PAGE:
From Quiz The Body and Science

Answer: Vitamin C

Scurvy was known throughout sea exploring arena as the 'lemon' disease because lemons, or lemon juice (or their lime equivalents), were often used as treatment to replenish levels of Vitamin C.

18. Which was the first enzyme to be crystallized?

From Quiz Medical Miscellany

Answer: Urease

James Batcheller Sumner crystallized and purified jack bean urease in 1926. He shared the 1946 Nobel prize in Chemistry with John Northrop and Wendell Stanley "for his discovery that enzymes can be crystallized" (the other scientists dealt with te tobacco mosaic virus). (http://www.nobel.se/chemistry/laureates/1946/index.html)

19. Chimeric antigen receptor (CAR) T-cell therapy is a novel technique used in the treatment of cancer. What are the main drivers of this therapy?

From Quiz Advances in Medicine

Answer: Immune cells

In CAR-T therapy, which has been dubbed the "living drug", T cells of the immune system are isolated from the patient and engineered in a laboratory to recognise specific targets expressed by the patient's cancer cells. These targets may be experimentally determined in the lab by taking a small sample of the cancer and then screening for proteins that are expressed by most, if not all, the cancer cells. The target protein should not be one that is found on a normal cell. After engineering the T cells to recognise these cancer protein targets, the T cells are then grown in the lab until they number billions and are re-introduced into the patient where they recognise, attack and destroy the cancer cells. At present, this therapy is limited to blood tumours such as leukaemias and lymphomas because of challenges in getting the re-programmed T cells to travel to, penetrate and survive in solid tumours. During clinical trials in patients for whom all other therapies failed, CAR-T therapy induced complete and lasting remission in a large number of study participants.

20. A man comes in after a late night bar fight. After his radiological studies (or X-rays) have been completed, the doctor tells him that he has an acute fracture of his orbit. What has he broken?

From Quiz Night Shift in the Emergency Department

Answer: Eye socket

The orbit is not formed by just one bone, but is a cavity made at the junction of seven separate bones. This cavity supports and protects the eyeball and the associated structures, such as muscles, blood vessels and nerves. These injuries are usually due to blunt injuries to the face. One, often avoidable, way to fracture your orbit is for your face to hit the steering wheel or dashboard during a motor vehicle collision. Use of your seat belt, along with airbag deployment, can help prevent this particular injury.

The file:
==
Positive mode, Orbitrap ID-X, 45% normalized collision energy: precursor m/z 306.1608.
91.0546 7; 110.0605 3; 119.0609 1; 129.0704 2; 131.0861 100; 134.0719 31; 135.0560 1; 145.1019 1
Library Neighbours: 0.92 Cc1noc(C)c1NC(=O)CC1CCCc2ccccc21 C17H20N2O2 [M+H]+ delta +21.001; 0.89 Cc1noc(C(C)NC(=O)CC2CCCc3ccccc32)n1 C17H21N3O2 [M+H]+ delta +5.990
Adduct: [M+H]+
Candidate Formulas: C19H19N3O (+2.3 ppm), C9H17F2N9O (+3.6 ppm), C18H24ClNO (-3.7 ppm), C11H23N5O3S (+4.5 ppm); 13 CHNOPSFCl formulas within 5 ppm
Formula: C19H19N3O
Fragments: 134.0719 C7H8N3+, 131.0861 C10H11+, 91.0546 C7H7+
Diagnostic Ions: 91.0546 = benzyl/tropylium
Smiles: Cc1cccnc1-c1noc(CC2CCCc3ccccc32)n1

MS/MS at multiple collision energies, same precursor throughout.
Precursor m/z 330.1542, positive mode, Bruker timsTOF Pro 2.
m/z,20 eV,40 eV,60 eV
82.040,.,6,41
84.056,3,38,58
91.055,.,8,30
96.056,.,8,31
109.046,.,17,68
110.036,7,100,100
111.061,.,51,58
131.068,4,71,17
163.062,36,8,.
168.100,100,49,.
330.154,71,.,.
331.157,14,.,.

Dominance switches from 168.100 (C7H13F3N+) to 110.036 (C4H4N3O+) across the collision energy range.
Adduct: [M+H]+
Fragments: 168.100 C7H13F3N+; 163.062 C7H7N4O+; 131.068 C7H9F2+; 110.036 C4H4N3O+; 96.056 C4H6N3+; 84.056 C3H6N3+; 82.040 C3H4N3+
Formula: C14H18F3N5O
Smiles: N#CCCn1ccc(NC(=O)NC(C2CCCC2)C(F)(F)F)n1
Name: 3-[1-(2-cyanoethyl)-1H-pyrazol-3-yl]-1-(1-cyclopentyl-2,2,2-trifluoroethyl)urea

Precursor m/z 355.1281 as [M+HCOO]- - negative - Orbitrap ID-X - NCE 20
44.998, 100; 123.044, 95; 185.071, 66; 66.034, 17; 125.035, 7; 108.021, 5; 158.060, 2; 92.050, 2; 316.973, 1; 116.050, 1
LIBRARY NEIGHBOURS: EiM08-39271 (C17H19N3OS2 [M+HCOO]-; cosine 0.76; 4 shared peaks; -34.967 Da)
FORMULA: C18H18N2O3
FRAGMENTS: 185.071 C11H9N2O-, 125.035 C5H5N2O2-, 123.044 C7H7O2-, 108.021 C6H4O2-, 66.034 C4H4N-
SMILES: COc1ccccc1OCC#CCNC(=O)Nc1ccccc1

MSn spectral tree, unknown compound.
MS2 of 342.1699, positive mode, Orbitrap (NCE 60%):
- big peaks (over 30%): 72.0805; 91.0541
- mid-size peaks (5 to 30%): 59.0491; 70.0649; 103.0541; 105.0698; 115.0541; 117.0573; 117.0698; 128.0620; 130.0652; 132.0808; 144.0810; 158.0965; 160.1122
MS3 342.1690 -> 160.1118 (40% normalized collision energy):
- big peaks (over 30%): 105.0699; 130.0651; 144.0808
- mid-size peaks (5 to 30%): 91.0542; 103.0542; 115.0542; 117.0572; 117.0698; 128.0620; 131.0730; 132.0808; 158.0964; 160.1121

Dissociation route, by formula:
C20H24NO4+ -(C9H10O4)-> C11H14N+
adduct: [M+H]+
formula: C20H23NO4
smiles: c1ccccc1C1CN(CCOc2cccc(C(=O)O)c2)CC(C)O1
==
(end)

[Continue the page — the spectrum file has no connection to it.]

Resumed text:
21. As a child you can guess I was pretty accident prone. A few years after injuring my arm I injured my knee. As a result, I was diagnosed with Still's disease. What is this condition better known as now?

From Quiz McSurfie's Medical Misadventures

Answer: Juvenile idiopathic arthritis (JIA)

The medical term juvenile idiopathic arthritis (JIA) is used to describe a form of rheumatoid arthritis that occurs in those under the age of 16. The idiopathic part of JIA refers to the fact there is no defined cause for this condition. Other terms for this condition are juvenile rheumatoid arthritis and juvenile chronic arthritis. Juvenile idiopathic arthritis can vary from child to child, with some only suffering limited movement in the affected area, to a more chronic, long lasting condition. The disease itself is an autoimmune disease where the body's own immune system attacks cells - especially in the joints, causing inflammation and pain. Treatment can involve a combination of physiotherapy, pain management, medication and, in some cases, surgery.

22. Haemophilus influenza type B (Hib) is the most common cause of which bacterial illness in unimmunized children between the ages of two months and five years?

From Quiz Your Child Isn't Feeling Well?

Answer: Bacterial meningitis

In 1988 a Hib vaccine was introduced which has aided in the significant reduction of the occurrence of bacterial meningitis. The primary series of vaccines is generally done at the ages of two, four and six months. The symptoms of Hib meningitis include fever, vomiting, stiffness of the back and neck, tiredness and bulging fontanelles on the heads of infants. Following the routine immunization schedule for children is indeed important and should be considered.

23. The third dot is in a group of symptoms. You are a doctor and a patient comes to you with a tumefaction and tenderness in that same site. What do these symptoms even mean?

From Quiz Connect the Dots (To a Disease)

Answer: a lump and pain in that area when touched

Dot 3: Lump and tenderness Tumefaction can in other words be called a lump or a swelling. Tenderness means pain in an area when it is touched. Swelling may occur in edema or a circulatory disorder in addition to trauma and cancer. Pain may or may not be associated with a type of swelling or lump.

24. Full cervical dilatation, involuntary pushing, crowning and birth of the baby. These are collectively associated with which stage of labor?